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June 04, 2003

Rosé de Gambrinus

Beer of the night.

Any beer that features a drawing of a naked blonde lady being fondled by what appears to be King Gambrinus or possibly The Gimp in one of his lighter moments deserves a taste. But for God's sake don't buy it at Whole Foods if you can possibly avoid it. Their price on a Lindemans Framboise was three and a half bucks higher than the same bottle at Harris Teeter, so the rest of the beers are also probably overpriced. Goddamn profit-mongering hippies. Come the revolution, I'm going to have them shot by the lawyers.

Michael Jackson, no not that one, the Beerhunter, calls the Rosé "The world's most famous framboise," which is probably on the same level of fame as the world's most famous dobro player. Not counting Curtis Lowe, of course. The brewer, Cantillon, is certainly one of the more sought after brewers of Belgian beers, and one of my favorites. When I saw the Rosé and its three other brethren up on the shelf at the store, I had to suppress an urge to run around shouting "The new phone books are here! The new phone books are here!"

Yes, I'm a dope, but that's the about the level of excitement I experienced. It's all I can do to keep from downing them all in one sitting, though I may try the lambic/white mix that the commenter Eli called a "Sweet Ho", in honor of the naked lady above, of course. I bought a Lindemans Framboise and an Allegash White for that, though. Not going to sully a Cantillon beverage by mixing it with something else. It would be like cutting 25 year old single malt with ginger ale. It doesn't matter what it tastes like, it simply isn't done unless one wishes to be thought an uncultured poltroon.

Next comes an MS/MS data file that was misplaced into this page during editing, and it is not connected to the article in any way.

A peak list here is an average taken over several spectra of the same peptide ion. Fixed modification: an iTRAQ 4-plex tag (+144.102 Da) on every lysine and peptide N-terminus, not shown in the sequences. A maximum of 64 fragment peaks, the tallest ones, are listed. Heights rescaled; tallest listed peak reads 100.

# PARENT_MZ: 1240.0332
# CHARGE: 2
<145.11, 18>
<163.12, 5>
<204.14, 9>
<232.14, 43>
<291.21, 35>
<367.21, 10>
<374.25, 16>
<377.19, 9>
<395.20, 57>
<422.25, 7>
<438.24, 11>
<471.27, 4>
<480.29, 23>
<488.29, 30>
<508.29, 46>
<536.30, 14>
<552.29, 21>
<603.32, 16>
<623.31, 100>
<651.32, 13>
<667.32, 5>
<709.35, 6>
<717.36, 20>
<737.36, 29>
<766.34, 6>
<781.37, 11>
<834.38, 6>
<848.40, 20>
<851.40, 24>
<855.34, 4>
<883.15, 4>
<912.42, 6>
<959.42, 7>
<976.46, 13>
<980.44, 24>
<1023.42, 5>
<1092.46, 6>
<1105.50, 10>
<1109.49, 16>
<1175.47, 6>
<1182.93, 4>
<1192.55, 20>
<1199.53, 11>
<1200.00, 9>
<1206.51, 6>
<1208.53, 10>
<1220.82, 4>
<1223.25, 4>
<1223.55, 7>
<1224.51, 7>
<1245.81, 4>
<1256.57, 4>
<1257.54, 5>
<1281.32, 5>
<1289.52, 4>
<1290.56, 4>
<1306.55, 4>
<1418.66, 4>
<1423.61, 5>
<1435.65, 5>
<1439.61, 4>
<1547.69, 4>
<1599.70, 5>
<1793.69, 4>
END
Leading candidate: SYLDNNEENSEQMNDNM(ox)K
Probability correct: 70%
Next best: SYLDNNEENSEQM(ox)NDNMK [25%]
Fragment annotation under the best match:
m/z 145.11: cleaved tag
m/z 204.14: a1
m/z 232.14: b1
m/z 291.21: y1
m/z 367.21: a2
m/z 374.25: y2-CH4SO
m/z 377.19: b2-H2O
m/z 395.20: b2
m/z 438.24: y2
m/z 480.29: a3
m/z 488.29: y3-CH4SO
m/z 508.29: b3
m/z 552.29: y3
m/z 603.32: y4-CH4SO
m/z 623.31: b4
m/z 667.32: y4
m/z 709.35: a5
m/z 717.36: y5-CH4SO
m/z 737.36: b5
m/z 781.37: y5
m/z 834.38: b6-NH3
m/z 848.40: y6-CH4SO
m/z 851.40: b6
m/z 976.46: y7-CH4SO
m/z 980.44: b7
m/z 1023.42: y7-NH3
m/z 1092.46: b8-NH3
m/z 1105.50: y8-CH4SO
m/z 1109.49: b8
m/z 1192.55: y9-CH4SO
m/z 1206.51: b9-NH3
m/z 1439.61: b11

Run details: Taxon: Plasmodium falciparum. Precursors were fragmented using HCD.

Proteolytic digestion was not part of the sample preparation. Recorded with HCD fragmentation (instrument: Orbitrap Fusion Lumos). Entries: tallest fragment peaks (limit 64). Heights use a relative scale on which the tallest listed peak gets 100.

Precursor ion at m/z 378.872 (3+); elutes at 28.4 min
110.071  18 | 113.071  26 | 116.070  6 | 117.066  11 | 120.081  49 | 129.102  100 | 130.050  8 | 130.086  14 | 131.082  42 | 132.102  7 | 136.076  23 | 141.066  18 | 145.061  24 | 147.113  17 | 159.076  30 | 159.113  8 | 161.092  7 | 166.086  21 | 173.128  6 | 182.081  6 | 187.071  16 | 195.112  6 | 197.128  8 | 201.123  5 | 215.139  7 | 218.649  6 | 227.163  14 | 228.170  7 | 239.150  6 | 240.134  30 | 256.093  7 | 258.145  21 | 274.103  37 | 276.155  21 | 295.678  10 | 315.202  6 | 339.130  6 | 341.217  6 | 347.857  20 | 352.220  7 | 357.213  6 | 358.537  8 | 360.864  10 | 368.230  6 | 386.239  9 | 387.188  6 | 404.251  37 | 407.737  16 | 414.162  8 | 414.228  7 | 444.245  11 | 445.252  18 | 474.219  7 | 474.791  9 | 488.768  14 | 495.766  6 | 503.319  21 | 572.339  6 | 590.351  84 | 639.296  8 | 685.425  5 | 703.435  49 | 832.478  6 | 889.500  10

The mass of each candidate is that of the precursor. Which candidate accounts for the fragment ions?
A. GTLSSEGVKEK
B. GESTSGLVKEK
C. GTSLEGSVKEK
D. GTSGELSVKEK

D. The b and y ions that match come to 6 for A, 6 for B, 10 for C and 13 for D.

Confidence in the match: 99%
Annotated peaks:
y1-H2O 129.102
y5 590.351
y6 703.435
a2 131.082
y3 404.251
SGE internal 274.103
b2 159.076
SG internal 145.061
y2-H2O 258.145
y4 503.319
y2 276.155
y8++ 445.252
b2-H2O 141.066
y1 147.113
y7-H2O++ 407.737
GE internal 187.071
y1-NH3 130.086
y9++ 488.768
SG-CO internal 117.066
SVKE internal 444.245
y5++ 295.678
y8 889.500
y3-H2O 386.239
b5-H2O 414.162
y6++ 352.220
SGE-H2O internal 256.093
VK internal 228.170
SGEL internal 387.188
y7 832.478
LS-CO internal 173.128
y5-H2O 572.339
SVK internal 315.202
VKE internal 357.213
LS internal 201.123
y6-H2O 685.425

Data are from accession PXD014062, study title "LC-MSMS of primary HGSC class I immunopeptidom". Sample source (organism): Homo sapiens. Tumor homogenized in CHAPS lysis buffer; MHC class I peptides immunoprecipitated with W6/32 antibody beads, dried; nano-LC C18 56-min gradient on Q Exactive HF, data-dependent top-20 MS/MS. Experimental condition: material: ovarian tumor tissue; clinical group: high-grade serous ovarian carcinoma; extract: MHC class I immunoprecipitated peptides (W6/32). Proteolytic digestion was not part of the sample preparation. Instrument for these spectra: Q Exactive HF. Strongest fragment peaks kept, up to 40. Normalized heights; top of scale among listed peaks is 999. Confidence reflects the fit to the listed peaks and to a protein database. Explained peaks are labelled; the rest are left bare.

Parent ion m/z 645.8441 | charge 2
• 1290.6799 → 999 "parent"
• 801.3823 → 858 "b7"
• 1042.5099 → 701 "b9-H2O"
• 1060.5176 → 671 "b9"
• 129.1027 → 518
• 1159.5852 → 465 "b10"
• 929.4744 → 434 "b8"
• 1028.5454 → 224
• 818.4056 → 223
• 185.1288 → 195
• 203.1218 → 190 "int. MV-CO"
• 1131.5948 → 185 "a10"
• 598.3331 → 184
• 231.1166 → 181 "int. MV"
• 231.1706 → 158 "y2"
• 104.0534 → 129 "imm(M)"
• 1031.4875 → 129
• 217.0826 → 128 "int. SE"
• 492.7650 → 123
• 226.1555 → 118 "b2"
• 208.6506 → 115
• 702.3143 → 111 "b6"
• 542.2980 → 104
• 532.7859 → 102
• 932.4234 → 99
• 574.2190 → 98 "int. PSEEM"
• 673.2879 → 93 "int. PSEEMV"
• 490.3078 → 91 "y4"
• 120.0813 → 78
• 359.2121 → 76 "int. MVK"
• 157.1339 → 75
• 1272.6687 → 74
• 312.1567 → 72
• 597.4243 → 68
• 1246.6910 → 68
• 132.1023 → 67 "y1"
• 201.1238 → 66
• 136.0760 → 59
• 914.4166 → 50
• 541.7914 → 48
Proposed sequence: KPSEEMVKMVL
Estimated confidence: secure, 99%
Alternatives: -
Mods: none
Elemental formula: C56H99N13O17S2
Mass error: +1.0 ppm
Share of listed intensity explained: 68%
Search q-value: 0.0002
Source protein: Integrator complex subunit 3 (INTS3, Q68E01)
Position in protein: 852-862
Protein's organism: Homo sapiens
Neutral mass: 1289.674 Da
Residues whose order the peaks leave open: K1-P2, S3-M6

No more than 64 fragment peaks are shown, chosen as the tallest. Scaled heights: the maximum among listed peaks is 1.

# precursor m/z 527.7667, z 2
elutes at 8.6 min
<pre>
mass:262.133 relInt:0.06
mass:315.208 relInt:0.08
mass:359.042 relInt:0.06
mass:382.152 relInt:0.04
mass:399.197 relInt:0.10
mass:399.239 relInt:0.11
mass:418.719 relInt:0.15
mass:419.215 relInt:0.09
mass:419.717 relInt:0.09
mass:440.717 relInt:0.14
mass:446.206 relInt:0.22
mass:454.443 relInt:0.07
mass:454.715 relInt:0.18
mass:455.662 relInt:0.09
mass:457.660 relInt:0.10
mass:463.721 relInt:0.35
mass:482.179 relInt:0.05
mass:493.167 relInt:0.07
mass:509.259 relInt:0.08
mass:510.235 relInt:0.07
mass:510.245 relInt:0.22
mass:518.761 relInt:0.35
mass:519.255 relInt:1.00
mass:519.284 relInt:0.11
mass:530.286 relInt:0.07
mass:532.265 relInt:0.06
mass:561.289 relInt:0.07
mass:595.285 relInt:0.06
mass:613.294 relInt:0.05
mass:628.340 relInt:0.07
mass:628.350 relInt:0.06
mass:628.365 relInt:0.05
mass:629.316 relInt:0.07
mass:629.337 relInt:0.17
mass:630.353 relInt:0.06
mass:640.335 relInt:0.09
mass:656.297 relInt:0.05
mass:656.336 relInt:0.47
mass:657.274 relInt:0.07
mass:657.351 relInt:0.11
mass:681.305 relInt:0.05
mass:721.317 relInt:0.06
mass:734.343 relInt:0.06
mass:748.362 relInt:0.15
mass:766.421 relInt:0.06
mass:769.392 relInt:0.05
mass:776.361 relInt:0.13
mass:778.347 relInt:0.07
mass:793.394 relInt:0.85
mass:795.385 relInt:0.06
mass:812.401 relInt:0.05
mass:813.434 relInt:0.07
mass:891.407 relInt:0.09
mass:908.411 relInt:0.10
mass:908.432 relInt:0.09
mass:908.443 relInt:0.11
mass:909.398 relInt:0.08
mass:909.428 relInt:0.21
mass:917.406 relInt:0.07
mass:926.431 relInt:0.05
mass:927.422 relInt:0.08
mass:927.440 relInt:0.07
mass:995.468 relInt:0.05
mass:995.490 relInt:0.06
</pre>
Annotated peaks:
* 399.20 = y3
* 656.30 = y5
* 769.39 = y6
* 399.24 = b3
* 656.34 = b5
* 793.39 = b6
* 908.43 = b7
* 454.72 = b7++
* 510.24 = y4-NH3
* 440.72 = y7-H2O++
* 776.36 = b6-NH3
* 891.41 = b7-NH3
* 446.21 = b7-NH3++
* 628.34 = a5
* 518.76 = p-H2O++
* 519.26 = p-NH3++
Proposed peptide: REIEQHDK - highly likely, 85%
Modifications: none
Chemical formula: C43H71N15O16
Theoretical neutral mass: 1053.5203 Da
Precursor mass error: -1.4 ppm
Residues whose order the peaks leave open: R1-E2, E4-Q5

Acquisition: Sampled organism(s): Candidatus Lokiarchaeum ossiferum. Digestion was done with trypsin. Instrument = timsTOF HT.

Framboise is the raspberry variation of a Belgian lambic, a fruit beer brewed only in Belgium's Senne Valley. The wild yeasts in that area are critical to the process of making a lambic, which in consequence is impossible to brew anywhere else. They also taste like no other beer on the planet. Many of the more commercial lambics (Lindemans) have sugar added to the process, which cuts down one the lip puckering sourness of an untouched lambic, but Cantillon, the brewer of the Rosé de Gambrinus and four or five of the other lambics I bought today eschews that practice, so all of their beers are characterized by a very sour fruitiness.

Which the Rosé surely has. The smell is incredibly tangy, and that's coming from a man with hardly a sense of smell at all. It could probably be used as perfume. The color is a deep reddish gold, like a bloody honey As for taste, there's a hint of smooth sweetness at the beginning, one lasting barely a moment before a dry combination of tart cherries and grapefruit smacks the taste buds into next week. The warmer the beer got, the less potent the kick, until at room temperature the sourness was merely a pleasant reminder of what came before. I wish I had another.

But instead I'll have a Ho. Same glass type, I would think, which for lambics is stemmed like a wine or pilsner glass rather than shaped like an English pint or American mixing glass. On the bottle labels produced for the export market the Belgian brewers make a point of practically begging one to use the correct glass. It seems snobby, but what they really want is for the beer to be presented in the best possible manner, so that you'll buy more.

Buying Lambic glasses on Ebay has proven to be an excellent way of annoying the wife, so I make sure to use them, though presumably not using them would be even more annoying. They also need to be hand washed rather than put un the dishwasher. Can't have harsh detergent residue interfering with the bouquet, you know. Also very annoying to the little woman.

The Sweet Ho tastes almost exactly like a Lindemans lambic would by itself. Possibly not quite as sweet. The mix is three-fifths Allegash; I would have expected more of the white ale to come through. The bouquet is definitely reduced from that of a lambic, but that's the only obvious difference.

Posted by Bigwig at June 4, 2003 11:07 PM | TrackBack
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